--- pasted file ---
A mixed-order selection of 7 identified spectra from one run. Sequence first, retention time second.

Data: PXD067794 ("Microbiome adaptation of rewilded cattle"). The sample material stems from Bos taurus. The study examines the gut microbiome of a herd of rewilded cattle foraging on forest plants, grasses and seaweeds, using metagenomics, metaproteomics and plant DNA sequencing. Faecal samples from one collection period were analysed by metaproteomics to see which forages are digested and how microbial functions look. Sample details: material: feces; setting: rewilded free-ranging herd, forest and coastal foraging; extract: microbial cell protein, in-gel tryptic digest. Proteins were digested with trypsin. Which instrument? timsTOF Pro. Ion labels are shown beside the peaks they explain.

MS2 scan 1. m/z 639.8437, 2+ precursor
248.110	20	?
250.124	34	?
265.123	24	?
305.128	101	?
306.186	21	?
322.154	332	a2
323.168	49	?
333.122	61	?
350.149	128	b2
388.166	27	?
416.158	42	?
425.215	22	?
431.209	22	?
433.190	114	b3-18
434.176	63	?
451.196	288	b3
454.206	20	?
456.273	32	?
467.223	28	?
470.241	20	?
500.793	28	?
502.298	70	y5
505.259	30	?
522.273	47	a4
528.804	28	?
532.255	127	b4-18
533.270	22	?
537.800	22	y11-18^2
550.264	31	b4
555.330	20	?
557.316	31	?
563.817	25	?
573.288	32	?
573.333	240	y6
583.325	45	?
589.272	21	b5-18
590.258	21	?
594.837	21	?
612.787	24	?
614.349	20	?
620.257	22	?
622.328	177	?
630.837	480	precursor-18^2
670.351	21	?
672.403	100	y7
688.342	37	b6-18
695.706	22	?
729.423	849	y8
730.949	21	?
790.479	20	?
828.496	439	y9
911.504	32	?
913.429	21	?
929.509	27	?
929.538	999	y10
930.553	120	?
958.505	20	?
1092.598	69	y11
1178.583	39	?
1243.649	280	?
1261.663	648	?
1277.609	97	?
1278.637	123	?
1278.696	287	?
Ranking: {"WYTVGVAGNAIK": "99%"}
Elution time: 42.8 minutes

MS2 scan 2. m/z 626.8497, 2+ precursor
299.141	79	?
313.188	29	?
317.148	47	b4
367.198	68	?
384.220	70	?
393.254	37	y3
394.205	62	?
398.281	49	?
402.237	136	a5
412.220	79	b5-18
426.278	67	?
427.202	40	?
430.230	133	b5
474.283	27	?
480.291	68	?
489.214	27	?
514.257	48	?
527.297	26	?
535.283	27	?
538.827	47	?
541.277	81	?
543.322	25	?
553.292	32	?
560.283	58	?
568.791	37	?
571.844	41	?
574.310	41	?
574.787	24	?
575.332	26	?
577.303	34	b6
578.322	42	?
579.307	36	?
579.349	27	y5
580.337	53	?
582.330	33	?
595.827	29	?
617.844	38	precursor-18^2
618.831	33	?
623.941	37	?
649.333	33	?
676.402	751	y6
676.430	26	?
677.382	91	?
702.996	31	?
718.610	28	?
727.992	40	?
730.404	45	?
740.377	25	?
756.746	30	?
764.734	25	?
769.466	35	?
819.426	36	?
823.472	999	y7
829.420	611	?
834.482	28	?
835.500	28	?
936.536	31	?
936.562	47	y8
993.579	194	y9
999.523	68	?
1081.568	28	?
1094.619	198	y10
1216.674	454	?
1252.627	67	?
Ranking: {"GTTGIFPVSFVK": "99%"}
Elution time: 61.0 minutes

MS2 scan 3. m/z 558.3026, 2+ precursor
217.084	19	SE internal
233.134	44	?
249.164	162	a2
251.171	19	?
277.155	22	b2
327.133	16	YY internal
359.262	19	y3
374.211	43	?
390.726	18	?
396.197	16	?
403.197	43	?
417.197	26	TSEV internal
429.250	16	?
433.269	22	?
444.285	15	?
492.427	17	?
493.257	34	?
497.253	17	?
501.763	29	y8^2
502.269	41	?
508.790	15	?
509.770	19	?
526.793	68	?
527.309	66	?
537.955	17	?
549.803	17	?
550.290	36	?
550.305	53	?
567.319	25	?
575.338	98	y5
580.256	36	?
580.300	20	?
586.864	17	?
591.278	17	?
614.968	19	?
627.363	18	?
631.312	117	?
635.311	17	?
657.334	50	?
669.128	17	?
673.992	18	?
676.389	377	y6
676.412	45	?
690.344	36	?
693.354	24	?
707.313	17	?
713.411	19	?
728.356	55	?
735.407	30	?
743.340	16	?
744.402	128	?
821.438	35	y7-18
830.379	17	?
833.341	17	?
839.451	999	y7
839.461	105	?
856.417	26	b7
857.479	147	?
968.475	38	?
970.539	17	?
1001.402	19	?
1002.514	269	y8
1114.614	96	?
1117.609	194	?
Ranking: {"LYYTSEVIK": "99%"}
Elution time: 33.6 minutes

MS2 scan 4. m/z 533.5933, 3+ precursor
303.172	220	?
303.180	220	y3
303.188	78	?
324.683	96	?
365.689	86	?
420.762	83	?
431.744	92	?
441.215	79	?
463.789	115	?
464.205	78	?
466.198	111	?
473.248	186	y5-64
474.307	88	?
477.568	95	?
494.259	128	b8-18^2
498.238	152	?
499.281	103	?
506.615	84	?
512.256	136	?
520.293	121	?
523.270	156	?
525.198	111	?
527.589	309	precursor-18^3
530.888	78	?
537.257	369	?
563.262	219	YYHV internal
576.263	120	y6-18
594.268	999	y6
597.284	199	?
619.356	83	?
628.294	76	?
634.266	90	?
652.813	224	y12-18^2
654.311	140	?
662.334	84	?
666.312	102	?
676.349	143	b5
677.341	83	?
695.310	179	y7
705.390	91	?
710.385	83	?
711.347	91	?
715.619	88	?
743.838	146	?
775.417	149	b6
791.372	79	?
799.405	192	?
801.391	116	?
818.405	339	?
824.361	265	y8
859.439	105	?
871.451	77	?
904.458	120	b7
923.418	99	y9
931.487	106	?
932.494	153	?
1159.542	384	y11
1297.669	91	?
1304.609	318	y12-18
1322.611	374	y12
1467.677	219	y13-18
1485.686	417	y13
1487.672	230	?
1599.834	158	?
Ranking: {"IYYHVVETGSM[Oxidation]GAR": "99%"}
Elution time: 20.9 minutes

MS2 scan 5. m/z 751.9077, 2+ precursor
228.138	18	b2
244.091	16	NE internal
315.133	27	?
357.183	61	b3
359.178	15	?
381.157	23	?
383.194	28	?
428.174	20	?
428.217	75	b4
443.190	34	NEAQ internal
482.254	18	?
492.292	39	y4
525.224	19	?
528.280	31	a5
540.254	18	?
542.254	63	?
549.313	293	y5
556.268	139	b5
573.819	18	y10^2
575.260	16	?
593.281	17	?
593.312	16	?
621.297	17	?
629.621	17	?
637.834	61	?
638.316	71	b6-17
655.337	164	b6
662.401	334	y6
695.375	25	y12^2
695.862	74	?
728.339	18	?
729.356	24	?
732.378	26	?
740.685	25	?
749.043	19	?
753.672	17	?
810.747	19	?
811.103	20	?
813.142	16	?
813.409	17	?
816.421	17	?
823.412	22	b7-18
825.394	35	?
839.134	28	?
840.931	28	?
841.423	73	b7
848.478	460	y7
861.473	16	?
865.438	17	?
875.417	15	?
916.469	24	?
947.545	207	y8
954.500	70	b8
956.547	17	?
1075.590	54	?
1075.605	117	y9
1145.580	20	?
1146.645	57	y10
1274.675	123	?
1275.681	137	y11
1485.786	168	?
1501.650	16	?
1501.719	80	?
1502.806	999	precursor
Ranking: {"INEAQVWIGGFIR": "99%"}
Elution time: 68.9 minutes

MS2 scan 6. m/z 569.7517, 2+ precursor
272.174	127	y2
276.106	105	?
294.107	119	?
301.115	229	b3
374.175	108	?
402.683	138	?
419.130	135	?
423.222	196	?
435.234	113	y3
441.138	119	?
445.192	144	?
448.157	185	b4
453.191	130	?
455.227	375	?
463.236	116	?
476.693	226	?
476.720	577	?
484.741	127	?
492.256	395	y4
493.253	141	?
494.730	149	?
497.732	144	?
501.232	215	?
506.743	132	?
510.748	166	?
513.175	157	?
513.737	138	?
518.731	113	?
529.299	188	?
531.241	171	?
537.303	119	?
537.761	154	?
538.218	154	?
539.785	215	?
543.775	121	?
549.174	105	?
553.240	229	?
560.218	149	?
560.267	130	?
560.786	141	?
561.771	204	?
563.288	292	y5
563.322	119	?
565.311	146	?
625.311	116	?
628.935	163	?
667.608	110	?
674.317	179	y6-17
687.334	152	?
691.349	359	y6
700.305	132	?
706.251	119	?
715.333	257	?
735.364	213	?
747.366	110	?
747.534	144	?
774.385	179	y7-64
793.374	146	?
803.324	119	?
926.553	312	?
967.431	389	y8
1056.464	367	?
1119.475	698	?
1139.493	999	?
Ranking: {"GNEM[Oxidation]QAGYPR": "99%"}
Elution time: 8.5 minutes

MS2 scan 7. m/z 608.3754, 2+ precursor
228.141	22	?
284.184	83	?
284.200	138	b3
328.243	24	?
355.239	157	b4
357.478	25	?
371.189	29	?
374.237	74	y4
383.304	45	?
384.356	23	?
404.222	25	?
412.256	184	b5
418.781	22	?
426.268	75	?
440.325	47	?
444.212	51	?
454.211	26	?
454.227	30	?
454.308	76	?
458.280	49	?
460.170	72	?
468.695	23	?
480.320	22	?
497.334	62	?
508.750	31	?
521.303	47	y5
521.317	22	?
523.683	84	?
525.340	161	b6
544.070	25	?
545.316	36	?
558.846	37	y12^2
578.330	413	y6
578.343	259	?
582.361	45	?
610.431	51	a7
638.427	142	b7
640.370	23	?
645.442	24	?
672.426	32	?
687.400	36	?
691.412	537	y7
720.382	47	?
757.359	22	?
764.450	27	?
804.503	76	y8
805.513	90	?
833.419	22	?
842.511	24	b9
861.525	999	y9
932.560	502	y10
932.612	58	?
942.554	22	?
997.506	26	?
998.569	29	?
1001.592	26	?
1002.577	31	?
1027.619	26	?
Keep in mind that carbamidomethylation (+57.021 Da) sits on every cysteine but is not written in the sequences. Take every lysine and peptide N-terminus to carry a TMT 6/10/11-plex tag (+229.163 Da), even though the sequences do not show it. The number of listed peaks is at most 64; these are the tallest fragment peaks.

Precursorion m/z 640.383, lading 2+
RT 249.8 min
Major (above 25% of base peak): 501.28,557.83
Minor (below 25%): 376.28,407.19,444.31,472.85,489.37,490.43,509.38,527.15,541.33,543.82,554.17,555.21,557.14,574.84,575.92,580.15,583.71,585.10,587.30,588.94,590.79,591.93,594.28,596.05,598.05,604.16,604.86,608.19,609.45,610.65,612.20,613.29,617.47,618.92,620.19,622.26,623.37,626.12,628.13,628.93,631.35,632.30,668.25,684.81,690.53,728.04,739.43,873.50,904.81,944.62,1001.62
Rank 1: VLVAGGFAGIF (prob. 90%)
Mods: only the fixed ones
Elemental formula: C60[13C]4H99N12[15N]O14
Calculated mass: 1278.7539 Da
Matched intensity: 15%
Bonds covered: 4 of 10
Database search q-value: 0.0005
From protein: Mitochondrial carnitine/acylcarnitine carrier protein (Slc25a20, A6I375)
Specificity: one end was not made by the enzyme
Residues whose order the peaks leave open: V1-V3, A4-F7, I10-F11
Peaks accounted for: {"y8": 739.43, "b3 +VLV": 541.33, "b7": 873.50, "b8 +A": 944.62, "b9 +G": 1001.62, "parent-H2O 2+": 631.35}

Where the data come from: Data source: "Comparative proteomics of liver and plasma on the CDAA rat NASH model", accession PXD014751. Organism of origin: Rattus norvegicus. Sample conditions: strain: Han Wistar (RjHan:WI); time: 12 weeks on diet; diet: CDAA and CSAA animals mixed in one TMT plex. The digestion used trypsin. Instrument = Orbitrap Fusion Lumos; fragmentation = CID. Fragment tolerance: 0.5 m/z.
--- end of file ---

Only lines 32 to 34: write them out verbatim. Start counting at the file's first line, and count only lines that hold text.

550.264	31	b4
555.330	20	?
557.316	31	?